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  • #31065
    Anonymous
    Inactive

    Hello everyone. I became addicted to painkillers after being treated for migraines for several years. I went to a 28-day rehab facility, became active in AA and have been painkiller-free since April 2005. Initially I also abstained from alcohol because of all the talk about cross-addiction and because I was active in AA instead of NA (there weren’t many NA meetings where I lived and I felt like I “clicked” better with the AA crowd). I have never had a problem with alcohol. I recently started drinking wine with dinner on occasion. I drink about 2-3 times a week, always able to quit after 1 or 2 drinks. Is it not possible to be addicted to a specific drug but not to alcohol? The reason my recovery “worked” with drugs is that I had specific examples of unmanageability in my life with the drugs; I was desperate. I knew I had a problem with them. The first step states “our lives had become unmanageable…” it is therefore really hard to practice the program regarding alcohol since I have NO examples of unmanageability with it. I would appreciate hearing about people’s thoughts and/or experiences with this. I know all the usual explanations about “if you are addicted to one thing, you are addicted to everything.” But I don’t think that’s necessarily true with every addict. Many behaviors are addictive; it’s not like since I am addicted to narcotics, I am by default addicted to gambling or sex, etc. Why can’t that apply to alcohol as well? Anyone with a fresh perspective or anyone who feels like I do – I would love to hear from you. Thanks.

    #162937
    Anonymous
    Inactive

    The same euphoria I get from getting high on drugs is the same feeling i will get from alcohol.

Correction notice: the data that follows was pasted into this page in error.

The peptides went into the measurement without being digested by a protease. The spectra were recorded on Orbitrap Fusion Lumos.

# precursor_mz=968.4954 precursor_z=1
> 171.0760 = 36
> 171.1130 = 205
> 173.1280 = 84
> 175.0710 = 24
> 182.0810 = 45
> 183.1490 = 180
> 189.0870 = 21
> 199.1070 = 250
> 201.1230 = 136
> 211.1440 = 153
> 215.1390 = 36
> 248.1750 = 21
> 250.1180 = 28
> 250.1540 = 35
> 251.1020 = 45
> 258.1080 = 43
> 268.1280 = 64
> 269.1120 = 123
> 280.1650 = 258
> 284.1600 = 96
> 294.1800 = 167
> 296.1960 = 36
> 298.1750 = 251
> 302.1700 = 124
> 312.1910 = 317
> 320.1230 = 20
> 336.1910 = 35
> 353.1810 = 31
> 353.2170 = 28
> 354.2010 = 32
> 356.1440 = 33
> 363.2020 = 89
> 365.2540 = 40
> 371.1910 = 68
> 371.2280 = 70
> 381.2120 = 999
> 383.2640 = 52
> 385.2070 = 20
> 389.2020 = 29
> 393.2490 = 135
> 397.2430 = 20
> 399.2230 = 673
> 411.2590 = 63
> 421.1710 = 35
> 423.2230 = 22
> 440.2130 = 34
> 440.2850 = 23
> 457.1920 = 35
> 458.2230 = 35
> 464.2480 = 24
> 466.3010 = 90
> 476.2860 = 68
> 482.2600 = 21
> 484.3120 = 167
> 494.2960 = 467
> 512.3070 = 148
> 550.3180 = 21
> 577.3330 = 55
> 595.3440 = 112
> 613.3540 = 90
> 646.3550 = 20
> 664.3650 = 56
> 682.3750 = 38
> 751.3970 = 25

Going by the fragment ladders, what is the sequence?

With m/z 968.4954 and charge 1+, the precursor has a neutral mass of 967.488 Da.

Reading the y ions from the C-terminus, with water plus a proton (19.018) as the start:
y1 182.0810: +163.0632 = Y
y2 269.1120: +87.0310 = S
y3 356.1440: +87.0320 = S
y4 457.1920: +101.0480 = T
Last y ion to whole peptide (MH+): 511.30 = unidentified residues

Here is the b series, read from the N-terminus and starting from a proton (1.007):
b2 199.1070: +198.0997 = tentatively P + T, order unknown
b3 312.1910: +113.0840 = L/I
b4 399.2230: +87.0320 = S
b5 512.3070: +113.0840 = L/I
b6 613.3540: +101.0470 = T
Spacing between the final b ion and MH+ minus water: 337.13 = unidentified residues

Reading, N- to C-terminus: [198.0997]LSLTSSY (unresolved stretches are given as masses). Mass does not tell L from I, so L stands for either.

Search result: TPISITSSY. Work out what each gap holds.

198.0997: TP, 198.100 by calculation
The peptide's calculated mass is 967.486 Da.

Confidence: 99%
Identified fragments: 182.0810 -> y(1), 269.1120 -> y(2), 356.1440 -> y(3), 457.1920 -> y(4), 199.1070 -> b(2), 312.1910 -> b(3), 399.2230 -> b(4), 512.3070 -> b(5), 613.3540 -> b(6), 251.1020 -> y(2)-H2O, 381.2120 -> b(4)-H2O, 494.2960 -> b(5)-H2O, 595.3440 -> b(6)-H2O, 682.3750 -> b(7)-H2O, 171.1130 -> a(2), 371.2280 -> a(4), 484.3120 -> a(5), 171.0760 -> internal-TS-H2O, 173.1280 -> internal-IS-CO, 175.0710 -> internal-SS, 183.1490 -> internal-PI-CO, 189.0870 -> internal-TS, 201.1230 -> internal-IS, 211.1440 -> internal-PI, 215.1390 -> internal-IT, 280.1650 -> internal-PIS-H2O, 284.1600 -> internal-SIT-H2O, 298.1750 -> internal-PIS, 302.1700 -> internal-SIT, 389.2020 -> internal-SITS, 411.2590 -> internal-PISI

Alcohol is a drug.

    The same phisiological reasons that caused me to become addicted to one drug is the same thing that will cause me to become addicted another.

    Painkillers never made my life unmanagable either but i would be making a big mistake if i think I could start popping a few pills just because it makes me feel nice.

    #162941
    Anonymous
    Inactive

    I think everyone is different. For me too I can drink casually with dinner. I never purchase alcohol for the home, though.

    For me there is a caveat: if I drink a lot then I start seeking out weed (my DOC). But if I have one beer with dinner, everything is A-OKay.

    #162940
    Anonymous
    Inactive

    I don’t care for alcohol very much, but every so often I like one of those fru fru frosty drinks. If you’re thinking and worrying about it though, you might want to re-think drinking alcohol.

    P.S. I’m a migraine sufferer and I can tell you that alcohol triggers them big time.

    #162943
    Anonymous
    Inactive

    I can understand why you’d be worried about alcohol with your history of addiction to painkillers.

    I have migraines occasionally and know how awful they can be. Alcohol hangovers can also cause migraines.